It’s like having an adorable little puppy who’s so annoying you want to kick it.

But there is an odd sincerity to the McGuire character, the young orphan who needs protecting and ronin Falcon’s the only one available–but it’s still bad and it’s not a cloying addition. It’s the film’s biggest swing and the resulting miss is what breaks Samurai’s last string.

Maybe if Falcon were a great lead but he’s not even a good one. Samurai is impressive for its creators’ tenacity and ability to get investors, Falcon’s physical movement, the samurai action, and the photography. The rest… nope.

0/4ⓏⒺⓇⓄ

CREDITS

Directed by Lance Mungia; written by Jeffrey Falcon and Mungia; music by The Red Elvises and Brian Tyler; director of photography, Kristian Bernier; edited by James Frisa; production and costume designer, Falcon; produced by Leanna Creel; released by Palm Pictures.

Starring Jeffrey Falcon (Buddy), Justin McGuire (The Kid), Stephane Gauger (Death), Clifford Hugo (Psycho), and Kim De Angelo (Mother).


Clean (2004, Olivier Assayas)

Clean answers a number of burning questions. Burning to someone, just not me.

  1. Olivier Assayas is an excellent director.
  2. Olivier Assayas is a terrible writer.
  3. Maggie Cheung cannot act in English.
  4. Maggie Cheung cannot sing in English.
  5. Nick Nolte can survive anything.

I was surprised by numbers 1 and 3. Not so much by the rest.

After creating such a beautiful visual experience, you’d think Assayas would know something about directing actors. He does not. His direction, specifically, of the little kid in the film is astounding. It’s the worst performance of a child actor I’ve witnessed as a reasoning human being. Watching the film, you can see the kid getting direction like: be precocious. It’s awful.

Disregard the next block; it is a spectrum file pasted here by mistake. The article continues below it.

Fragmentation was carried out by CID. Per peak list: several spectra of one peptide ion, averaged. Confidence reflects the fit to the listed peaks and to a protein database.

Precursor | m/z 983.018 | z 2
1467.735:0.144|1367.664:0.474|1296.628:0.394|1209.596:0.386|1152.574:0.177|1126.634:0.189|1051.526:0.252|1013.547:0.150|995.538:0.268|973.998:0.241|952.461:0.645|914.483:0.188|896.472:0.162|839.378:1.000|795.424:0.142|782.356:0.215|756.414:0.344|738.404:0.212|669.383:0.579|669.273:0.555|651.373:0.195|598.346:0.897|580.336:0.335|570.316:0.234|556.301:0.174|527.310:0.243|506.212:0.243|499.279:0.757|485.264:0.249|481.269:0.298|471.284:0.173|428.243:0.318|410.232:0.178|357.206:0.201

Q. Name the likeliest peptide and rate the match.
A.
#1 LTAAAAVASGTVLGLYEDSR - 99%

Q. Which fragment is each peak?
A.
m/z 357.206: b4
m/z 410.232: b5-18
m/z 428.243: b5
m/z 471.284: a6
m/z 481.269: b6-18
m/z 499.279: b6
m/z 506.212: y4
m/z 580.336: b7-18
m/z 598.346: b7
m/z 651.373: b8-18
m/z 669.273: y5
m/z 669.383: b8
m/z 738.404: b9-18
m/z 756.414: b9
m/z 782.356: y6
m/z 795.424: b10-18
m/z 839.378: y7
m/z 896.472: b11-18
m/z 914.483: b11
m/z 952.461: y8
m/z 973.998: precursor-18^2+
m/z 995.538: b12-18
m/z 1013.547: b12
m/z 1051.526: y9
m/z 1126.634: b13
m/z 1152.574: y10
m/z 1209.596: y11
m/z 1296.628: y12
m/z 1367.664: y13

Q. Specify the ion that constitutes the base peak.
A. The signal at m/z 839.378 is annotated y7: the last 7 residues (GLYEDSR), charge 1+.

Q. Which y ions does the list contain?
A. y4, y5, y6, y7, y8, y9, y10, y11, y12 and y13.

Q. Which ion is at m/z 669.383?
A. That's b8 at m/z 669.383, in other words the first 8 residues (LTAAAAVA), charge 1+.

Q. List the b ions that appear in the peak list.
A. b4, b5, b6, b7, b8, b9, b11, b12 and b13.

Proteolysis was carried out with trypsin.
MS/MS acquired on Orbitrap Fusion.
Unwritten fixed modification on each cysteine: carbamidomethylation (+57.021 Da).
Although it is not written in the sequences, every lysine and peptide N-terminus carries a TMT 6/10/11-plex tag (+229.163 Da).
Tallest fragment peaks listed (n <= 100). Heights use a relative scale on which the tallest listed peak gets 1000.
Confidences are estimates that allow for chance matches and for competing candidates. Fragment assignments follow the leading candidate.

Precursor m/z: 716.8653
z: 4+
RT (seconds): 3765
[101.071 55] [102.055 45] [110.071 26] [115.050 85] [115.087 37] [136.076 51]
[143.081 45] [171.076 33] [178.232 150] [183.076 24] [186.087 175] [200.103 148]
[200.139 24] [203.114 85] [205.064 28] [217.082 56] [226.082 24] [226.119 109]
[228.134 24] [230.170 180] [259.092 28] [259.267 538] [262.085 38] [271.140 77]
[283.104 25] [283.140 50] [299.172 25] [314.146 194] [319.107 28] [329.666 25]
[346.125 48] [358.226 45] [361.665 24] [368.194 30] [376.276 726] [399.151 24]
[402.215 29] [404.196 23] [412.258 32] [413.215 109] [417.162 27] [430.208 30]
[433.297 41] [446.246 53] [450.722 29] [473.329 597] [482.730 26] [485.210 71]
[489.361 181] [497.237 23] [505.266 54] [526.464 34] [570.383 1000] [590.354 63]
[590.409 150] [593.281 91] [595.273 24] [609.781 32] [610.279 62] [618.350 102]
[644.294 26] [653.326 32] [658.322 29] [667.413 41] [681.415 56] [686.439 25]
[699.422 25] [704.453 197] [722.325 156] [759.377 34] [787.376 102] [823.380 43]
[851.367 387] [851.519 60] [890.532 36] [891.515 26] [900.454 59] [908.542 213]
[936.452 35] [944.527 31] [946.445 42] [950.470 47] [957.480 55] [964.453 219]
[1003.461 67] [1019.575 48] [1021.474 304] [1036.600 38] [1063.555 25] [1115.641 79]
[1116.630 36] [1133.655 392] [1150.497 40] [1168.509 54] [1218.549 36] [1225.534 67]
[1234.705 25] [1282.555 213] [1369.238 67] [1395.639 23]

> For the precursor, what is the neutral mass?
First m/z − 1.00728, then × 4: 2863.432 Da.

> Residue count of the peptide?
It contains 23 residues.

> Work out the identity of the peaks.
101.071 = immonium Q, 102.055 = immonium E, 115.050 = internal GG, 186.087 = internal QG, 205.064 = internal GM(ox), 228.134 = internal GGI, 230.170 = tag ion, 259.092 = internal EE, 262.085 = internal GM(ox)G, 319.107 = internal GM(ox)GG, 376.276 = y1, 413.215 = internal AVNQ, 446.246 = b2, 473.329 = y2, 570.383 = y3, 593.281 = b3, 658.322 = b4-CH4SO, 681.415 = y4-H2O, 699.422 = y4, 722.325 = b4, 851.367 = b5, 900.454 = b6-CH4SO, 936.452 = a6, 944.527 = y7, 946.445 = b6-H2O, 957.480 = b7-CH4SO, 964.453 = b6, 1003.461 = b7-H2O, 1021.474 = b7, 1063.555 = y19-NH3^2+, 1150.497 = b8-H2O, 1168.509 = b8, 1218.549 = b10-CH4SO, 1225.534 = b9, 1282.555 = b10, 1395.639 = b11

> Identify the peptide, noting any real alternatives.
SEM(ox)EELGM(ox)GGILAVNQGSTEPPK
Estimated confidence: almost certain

I’ve seen another Assayas film, also starring Cheung (his wife), Irma Vep, but she doesn’t speak English in that one. Assayas seems obsessed with the idea of his wife in a lesbian relationship, introducing the possibility in both these films, but never following through. It’s peculiar, nothing else, and the relationship’s introduced in this film as another of its tangents.

Clean runs about 110 minutes and is filled with needless fade outs (read my recent review of Olga’s Chignon for how transitions ought to be done) and these title cards, telling us the location and the time past. There’s actually one that says “London. A few days later.” Like we couldn’t figure it out.

As a film about someone overcoming drug addiction, Clean is probably the worst. Comparing it to the standards, Clean and Sober and Trainspotting, it’s so ineffective, the drug addiction aspect could be removed and replaced by something and it wouldn’t change a thing. The lead is not a flake because she’s a drug addict. She’s a flake because she’s a flake. The drugs are wholly incidental–my favorite scene, actually, is when she explains why people need to do drugs to her five-year old son.

Cheung actually won the Best Actress award at Cannes for this film and… well, it makes me wonder. What the kind of drugs do the voters at Cannes get? I want some.

0/4ⓏⒺⓇⓄ

CREDITS

Written and directed by Olivier Assayas; director of photography, Éric Gautier; edited by Luc Barnier; produced by Édouard Weil, Xavier Giannoli, Xavier Marchand and Niv Fichman; released by Palm Pictures.

Starring Maggie Cheung (Emily Wang), Nick Nolte (Albrecht Hauser), James Dennis (Jay), Béatrice Dalle (Elena), Jeanne Balibar (Irène Paolini), Don McKellar (Vernon) and Martha Henry (Rosemary Hauser).